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Home Office circular 012 / 2009

Photography and Counter-Terrorism legislation

  • Broad subject: Terrorism and Organised Crime
  • Issue date: Tue Aug 18 14:56:39 BST 2009
  • From:
    Office for Security and Counter-Terrorism (OSCT), PURSUE
  • Linked circulars:

    No Linked Circulars

  • Copies sent to:
    Association of Chief Police Officers in Scotland, HM Inspector of Constabulary, Association of Chief Police Officers (England, Wales and Northern Ireland),
  • Sub category: Terrorism legislation
  • Implementation date: Tue Aug 18 14:56:39 BST 2009
  • For more info contact:

    Tel: Legislation Team - 0207 035 6821 or 8959      

    Email: Alex Mitham

  • Addressed to:
    All Chief Officers of Police

This circular has been produced to clarify counter-terrorism legislation in relation to photography in a public place. Concerns have been raised that sections of the Terrorism Act 2000 are being used to stop people taking photographs - whether this is photographs of buildings or people - and that cameras are being confiscated during such searches.

Photography and Section 43 of the Terrorism Act 2000

Under section 43 of the Terrorism Act 2000 a police officer may stop and search a person they reasonably suspect to be a terrorist, to discover whether that person has in their possession anything which may constitute evidence that they are a terrorist. This power can be exercised at any time and in any location.

The definition of 'terrorist'  is found in section 40 of the Terrorism Act 2000.

Important: Section 43 does not prohibit the taking of photographs, film or digital images in a public place and members of the public and the press should not be prevented from doing so in exercise of the powers conferred by section 43. 

A police officer can only stop and search a person they reasonably suspect to be a terrorist under this power.

Viewing Images and Seizure

  • Digital images can be viewed as part of a search under section 43 of the Terrorism Act 2000 to discover whether the person has in their possession anything which may constitute evidence that they are a terrorist.
  • When conducting a search under section 43, cameras, film and memory cards can be seized if the officer reasonably suspects that these may constitute evidence that the person is a terrorist.
  • Officers do not have the power to delete images or destroy film.
  • Once cameras or other devices are seized, to preserve evidence, officers should not normally attempt to examine them further.
  • Seized cameras and other devices should be left in the state they were found in and forwarded to appropriately trained forensic staff for forensic examination.

Photography and Section 44 of the Terrorism Act 2000

Powers under section 44 of the Terrorism Act 2000 enable uniformed police officers to stop and search anyone within an authorised area for the purposes of searching for articles of a kind which could be used in connection with terrorism. The powers do not require a reasonable suspicion that such articles will be found.

Police officers can stop and search someone taking photographs within an authorised area just as they can stop and search any other member of the public in the proper exercise of their discretion, but the powers should be used proportionally and not specifically target photographers.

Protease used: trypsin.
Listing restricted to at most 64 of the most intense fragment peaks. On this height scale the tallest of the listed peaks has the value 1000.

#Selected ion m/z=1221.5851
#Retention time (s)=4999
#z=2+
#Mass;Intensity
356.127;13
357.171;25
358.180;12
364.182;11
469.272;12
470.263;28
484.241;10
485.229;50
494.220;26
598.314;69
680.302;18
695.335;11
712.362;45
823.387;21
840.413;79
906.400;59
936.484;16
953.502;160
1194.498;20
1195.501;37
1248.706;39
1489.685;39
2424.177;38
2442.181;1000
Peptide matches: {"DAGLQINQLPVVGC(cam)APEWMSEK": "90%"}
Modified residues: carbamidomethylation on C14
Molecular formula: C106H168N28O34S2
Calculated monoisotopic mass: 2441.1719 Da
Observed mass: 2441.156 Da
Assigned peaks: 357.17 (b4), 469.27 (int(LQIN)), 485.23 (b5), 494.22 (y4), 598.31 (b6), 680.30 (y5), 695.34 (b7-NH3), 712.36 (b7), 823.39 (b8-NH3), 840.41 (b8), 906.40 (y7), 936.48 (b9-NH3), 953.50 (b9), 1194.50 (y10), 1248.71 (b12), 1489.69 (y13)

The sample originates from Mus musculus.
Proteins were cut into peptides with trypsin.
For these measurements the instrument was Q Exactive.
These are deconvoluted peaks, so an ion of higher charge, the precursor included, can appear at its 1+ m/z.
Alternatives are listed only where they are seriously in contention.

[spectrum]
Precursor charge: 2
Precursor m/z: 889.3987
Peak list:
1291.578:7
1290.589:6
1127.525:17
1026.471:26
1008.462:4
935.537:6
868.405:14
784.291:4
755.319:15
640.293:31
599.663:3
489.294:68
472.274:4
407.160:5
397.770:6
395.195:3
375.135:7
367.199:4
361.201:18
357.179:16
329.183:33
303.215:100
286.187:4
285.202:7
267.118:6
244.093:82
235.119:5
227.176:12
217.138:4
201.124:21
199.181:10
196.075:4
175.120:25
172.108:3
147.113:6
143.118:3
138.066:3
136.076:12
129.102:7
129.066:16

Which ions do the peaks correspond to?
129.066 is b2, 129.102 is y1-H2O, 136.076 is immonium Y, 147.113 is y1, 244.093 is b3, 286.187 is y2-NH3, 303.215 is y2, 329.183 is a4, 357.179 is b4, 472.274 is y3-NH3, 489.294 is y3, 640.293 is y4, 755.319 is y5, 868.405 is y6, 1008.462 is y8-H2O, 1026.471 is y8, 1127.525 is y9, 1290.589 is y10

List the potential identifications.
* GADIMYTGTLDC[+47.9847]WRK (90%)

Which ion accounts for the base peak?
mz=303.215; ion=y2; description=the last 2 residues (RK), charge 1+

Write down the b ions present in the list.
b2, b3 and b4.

Important: Section 44 does not prohibit the taking of photographs, film or digital images in an authorised area and members of the public and the press should not be prevented from doing so in exercise of the powers conferred by section 44. 

Viewing Images and Seizure

If a police officer already reasonably suspects the person to be a terrorist they should use section 43.

  • Digital images may be viewed as part of a search under section 44 of the Terrorism Act 2000, provided that the viewing is to determine whether the images are of a kind which could be used in connection with terrorism.
  • The camera, film or memory cards may be seized where a camera is found and the officer reasonably suspects it is intended to be used in connection with terrorism. For example - He or she reasonably suspects photographs are being taken for the purpose of reconnaissance or targeting for terrorist activity. 
  • Officers do not have the power to delete images or destroy film.
  • Once cameras or other devices are seized, to preserve evidence, officers should not normally attempt to examine them further.
  • Seized cameras and other devices should be left in the state they were found in and forwarded to appropriately trained forensic staff for forensic examination.

Photography and Section 58A of the Terrorism Act 2000

The offence concerns information about persons who are or have been at the front line of counter-terrorism operations, namely the police, the armed forces and members of the security and intelligence agencies.

Section 58A makes it an offence to publish, communicate, elicit or attempt to elicit information about any of such persons which is of a kind likely to be useful to a person committing or preparing an act of terrorism.

An officer making an arrest under section 58A must reasonably suspect that the information is of a kind likely to be useful to a person committing or preparing an act of terrorism.  An example might be gathering information about the person’s house, car, routes to work and other movements.

Reasonable excuse under section 58A

It is a statutory defence for a person to prove that they had a reasonable excuse for eliciting, publishing or communicating the relevant information.

Important:Legitimate journalistic activity (such as covering a demonstration for a newspaper) is likely to constitute such an excuse. Similarly an innocent tourist or other sight-seer taking a photograph of a police officer is likely to have a reasonable excuse.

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